Teaching : Python, Scheme, Java...

Alex Martelli aleax at aleax.it
Fri Apr 18 17:23:26 CEST 2003


On Friday 18 April 2003 04:52 pm, Bjorn Pettersen wrote:
> > From: Alex Martelli [mailto:aleax at aleax.it]
> >
> > Donnal Walter wrote:
> > > What is the difference between "recursive calls" and "tail
> > > recursion"? Sometimes I have written methods that call the
> > > same method on a parent or child object, with the depth of
> > > recursion being limited by a method of the same name NOT
> > > calling itself. In the past I have thought of this
> > > as tail recursion. Is this incorrect?
> >
> > A function-call is "tail" if it's the last thing the caller does,
> > i.e., basically, if the caller executes "return somefunction(args)"
> > or a semantically equivalent sequence.
>
> [..recursive..]
>
> > A function-call is "tail recursive" if it's tail and recursive.
> > Such calls can be optimized by avoiding the allocation of a new
> > stack frame -- the same frame object that's already on the
> > stack to handle this specific call can be re-used (if you're
> > willing to lose traceback information -- Python currently does
> > not allow that).
>
> [To digress, elaborate, use my MS for something :-)] It's acutally more
> general. Any tail calls (recursive or not) can be optimized, trivially

Nor did I say otherwise, please note -- IF you can reuse the stack
frame rather than having to generate a new one, which depends
of course on what's going on behind the scenes (can the function
being called use the same frame that was used to call the one
that's now tail-calling it -- depends on stackframe format).

> (assuming the return address is stored in sp, etc.), instead of:
>
>    return f()
>
> being compiled to (A) -- excuse my shorthand:
>
>          push sp, loc1
>          jump f
>    loc1: pop sp
>          reg1 = pop fn_result_stack # 1
>          push reg1, fn_result_stack # 2
>          jump sp
>
> (1 and 2 would disappear with a peephole optimizer, assuming there is
> one) tail call optimization creates (B):
>
>          jump f
>
> with the last two lines of f looking like the last two lines of (A) the
> semantics are the same.

You're not dealing with the question of the stack frame.  How does
f know it's being called without arguments?  Surely it will find the
needed indication in its stack frame.  Who removes the stack frame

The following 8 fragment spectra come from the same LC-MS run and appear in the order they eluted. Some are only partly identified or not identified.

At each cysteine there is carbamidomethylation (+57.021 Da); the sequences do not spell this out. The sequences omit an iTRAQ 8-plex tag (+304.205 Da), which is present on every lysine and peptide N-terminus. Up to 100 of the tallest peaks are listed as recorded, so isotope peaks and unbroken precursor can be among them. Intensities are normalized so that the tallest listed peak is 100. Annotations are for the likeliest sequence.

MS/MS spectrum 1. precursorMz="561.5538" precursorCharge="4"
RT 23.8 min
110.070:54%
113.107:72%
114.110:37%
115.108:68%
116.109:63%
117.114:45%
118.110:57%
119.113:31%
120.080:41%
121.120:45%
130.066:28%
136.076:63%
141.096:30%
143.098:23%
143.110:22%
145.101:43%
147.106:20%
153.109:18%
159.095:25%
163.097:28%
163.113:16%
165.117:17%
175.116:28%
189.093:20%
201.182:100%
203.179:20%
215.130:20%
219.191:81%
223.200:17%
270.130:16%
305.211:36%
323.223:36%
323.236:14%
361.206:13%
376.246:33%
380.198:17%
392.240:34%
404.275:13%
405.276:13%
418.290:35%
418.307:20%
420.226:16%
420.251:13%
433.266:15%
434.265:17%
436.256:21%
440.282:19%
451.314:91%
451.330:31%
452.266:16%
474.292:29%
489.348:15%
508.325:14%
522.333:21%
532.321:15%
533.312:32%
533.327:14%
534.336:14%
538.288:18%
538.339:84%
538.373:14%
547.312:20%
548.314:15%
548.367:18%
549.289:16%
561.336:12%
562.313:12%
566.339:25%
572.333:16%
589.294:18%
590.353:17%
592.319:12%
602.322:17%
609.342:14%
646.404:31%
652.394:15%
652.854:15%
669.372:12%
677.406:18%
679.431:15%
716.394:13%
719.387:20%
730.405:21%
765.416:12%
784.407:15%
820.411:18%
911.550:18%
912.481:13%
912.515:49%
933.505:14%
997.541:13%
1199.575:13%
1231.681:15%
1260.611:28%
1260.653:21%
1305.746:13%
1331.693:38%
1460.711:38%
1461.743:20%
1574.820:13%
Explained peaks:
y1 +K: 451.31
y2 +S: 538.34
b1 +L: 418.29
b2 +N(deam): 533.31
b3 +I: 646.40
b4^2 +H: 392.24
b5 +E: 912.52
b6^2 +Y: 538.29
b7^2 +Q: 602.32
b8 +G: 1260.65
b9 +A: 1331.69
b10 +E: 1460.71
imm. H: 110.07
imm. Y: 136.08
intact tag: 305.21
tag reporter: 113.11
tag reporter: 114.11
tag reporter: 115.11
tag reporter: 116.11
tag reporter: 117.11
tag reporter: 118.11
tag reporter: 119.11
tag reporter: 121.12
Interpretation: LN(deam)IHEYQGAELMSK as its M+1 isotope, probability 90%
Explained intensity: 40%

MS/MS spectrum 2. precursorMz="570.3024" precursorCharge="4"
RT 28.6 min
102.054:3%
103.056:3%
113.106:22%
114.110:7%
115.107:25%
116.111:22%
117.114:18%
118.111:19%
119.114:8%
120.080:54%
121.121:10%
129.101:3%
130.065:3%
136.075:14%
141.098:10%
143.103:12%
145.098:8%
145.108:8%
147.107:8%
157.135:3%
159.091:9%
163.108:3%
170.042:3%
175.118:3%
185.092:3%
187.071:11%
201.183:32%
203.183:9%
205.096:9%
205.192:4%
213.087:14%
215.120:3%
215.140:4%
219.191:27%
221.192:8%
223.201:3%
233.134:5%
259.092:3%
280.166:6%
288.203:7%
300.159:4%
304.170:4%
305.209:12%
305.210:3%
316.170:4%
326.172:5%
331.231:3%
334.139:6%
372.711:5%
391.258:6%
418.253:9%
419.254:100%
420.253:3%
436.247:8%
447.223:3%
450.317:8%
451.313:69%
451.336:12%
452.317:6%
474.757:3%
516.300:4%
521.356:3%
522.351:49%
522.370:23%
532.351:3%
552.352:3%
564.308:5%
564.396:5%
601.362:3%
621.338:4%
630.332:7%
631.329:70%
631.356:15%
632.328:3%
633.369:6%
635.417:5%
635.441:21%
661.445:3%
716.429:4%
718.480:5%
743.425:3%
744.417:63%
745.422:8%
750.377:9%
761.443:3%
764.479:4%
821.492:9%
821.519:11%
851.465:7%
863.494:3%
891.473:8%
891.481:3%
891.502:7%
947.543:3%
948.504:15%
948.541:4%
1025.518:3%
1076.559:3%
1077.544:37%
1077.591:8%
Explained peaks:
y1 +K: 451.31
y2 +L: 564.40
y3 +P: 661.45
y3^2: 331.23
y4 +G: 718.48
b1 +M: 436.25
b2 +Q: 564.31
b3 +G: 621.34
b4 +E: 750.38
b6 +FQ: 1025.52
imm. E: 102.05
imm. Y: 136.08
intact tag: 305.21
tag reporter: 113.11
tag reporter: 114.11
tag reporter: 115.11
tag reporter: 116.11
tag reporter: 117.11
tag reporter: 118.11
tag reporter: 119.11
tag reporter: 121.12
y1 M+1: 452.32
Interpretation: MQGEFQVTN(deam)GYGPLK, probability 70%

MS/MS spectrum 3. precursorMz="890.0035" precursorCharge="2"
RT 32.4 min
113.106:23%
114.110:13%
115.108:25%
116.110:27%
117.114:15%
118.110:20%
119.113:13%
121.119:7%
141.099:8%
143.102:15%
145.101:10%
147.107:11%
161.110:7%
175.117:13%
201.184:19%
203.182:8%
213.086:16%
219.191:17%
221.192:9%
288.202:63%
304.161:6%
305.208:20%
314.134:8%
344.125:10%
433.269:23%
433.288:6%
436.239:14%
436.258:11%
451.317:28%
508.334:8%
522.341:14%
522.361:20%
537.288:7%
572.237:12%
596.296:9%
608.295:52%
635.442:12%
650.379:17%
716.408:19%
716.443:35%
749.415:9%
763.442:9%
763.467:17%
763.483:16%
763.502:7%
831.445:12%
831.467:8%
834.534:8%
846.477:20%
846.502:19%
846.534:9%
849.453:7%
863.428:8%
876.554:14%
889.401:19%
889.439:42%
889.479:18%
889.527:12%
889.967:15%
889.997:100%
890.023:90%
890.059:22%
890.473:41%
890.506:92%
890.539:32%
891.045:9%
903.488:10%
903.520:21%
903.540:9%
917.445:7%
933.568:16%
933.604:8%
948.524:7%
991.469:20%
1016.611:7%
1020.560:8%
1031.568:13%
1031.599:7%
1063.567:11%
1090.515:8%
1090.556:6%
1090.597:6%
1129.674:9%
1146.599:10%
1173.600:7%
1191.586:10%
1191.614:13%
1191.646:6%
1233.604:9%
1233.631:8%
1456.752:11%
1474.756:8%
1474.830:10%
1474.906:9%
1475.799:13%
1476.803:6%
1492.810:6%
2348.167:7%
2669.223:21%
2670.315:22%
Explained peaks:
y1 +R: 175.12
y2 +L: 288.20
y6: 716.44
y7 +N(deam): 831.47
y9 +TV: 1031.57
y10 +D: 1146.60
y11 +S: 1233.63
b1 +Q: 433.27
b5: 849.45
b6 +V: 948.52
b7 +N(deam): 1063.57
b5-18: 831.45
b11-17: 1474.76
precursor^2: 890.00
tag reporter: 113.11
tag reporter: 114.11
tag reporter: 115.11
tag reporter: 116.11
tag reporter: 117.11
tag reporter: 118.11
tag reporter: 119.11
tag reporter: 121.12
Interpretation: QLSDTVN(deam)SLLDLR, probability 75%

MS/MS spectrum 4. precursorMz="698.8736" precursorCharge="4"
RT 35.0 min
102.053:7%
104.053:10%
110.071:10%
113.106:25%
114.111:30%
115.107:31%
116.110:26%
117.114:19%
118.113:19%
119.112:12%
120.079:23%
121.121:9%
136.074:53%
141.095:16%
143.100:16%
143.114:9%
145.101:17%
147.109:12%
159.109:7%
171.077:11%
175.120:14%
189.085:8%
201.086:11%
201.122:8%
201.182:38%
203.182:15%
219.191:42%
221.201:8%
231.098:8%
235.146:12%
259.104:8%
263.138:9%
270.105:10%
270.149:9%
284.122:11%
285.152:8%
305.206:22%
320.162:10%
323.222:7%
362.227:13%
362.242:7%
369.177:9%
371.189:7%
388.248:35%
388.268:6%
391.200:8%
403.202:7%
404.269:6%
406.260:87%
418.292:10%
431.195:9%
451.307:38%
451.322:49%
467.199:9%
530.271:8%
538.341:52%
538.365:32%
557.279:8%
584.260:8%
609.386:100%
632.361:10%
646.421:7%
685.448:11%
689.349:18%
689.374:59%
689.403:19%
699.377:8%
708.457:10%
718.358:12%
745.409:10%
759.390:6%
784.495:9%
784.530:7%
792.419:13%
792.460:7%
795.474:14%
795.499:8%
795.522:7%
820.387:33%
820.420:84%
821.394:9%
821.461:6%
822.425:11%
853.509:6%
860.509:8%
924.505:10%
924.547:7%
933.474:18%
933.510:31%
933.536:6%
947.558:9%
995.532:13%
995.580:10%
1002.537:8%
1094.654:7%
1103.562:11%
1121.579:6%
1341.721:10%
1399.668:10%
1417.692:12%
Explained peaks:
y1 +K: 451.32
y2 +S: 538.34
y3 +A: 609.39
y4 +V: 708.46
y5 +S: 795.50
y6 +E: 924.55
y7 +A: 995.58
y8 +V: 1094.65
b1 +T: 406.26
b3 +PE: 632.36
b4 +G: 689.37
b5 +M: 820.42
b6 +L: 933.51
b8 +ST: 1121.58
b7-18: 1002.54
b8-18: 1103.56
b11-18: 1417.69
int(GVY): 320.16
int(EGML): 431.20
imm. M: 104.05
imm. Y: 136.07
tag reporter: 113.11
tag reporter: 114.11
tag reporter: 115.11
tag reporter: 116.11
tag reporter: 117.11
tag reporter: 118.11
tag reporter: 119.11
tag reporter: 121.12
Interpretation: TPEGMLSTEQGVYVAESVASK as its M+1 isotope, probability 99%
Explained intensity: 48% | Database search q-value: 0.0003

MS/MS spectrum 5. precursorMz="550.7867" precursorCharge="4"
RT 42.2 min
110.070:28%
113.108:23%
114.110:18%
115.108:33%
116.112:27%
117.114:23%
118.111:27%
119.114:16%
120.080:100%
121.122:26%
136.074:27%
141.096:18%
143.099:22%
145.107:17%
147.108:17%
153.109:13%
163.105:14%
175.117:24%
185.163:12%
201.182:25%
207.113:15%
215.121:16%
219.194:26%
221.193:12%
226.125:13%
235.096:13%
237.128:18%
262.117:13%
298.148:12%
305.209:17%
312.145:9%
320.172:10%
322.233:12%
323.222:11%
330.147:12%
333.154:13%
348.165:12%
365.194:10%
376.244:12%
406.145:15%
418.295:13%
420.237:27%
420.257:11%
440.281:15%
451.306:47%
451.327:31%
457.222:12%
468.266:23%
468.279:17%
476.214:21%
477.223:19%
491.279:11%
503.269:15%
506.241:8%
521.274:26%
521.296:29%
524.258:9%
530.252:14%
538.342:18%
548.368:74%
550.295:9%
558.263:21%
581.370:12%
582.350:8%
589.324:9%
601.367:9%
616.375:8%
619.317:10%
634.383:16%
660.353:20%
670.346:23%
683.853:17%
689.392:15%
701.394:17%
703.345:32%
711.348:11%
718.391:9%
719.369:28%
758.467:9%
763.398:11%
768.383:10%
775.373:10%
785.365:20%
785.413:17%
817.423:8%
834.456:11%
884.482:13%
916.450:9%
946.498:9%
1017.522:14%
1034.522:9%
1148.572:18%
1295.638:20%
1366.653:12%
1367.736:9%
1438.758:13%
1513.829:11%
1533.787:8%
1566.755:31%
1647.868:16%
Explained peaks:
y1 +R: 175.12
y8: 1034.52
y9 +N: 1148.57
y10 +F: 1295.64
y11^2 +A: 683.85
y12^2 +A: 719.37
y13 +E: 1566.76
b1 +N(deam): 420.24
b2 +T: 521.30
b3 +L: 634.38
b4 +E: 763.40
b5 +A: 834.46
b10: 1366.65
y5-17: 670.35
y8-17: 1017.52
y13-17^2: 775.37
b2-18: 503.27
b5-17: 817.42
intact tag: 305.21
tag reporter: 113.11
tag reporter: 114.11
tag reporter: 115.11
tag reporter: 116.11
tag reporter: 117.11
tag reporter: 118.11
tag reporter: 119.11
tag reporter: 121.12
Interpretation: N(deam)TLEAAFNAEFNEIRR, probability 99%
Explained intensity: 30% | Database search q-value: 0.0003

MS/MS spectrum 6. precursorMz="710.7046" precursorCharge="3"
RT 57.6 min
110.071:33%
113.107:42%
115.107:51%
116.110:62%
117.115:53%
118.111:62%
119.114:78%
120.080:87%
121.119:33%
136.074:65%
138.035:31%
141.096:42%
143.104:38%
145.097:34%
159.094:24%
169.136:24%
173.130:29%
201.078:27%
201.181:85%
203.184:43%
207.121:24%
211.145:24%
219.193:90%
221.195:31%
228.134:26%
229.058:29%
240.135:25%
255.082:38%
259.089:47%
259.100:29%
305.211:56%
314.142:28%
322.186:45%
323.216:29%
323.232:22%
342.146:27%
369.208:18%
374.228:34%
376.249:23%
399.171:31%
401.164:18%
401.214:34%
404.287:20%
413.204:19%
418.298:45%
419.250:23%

from the stack, caller or callee?  What happens if different calls need
different-sized stack frames -- can the currently-topmost stack frame
be "resized", and if so, can it still be correctly removed afterwards
(e.g. in a caller-removes-frame approach, does the caller needs the
frame size information to do the removal, and if so, can it find it out
about a frame that may have been resized?).

Calling conventions are established to try and optimize many issues,
and the ability to optimize all tail calls is only one of many.  The case
of a recursive tail call can sometimes be optimized (because all stack
frames received by function f are in some manner "uniform", but ones
received by other functions need not be) even in call conventions that
do not allow the general-case optimization.


> [[Now what if you came up with an algorithm that converted any function
> to a function with tail call? Your code for return would be really fast,
> it would never "return" to a previous state, you wouldn't need a stack
> anymore, implementing continuations would be trivial... They did it for

Of course, such a design would ensure uniformity of stack frames, having
chosen to focus on this optimization.  BTW, for those who may have
dabbled with Forth and friends in the past, this has some similarities
to "threaded interpreters" (even though there need not be an interpreter
involved, and it looks more like direct-threading than indirect) -- in Forth
of course the stack frame problem is swept away by having the programmer
handle the stack explicitly.

BTW, you may claim you don't need a stack, but that's in some sense
word-trickery;-).  If a calls b calls c calls d calls e, at this point the 
"nonstack" frames for 4 ongoing calls need to be "somewhere" -- this
somewhere may e.g be a singly linked list, but that's just because such
a list is a rather good implementation of... ahem, a last-in-first-out queue,
yes, that's the ticket!  [must not say the S-word...]

> SML, and the various steps, algorithms, etc. are nicely described in:
>
>    Compiling with Continuations, Andrew Appel
>    Cambridge University Press 1992, ISBN 0-521-41695-7
>
> which is one of the more interesting books I read in college both for
> language and compiler theory (couldn't find an online-ref).]]

Nolo contendere (I didn't study it deeply, barely browsed it, 10 years
ago or so -- my work was Fortran, C and some C++ then...:-).


Alex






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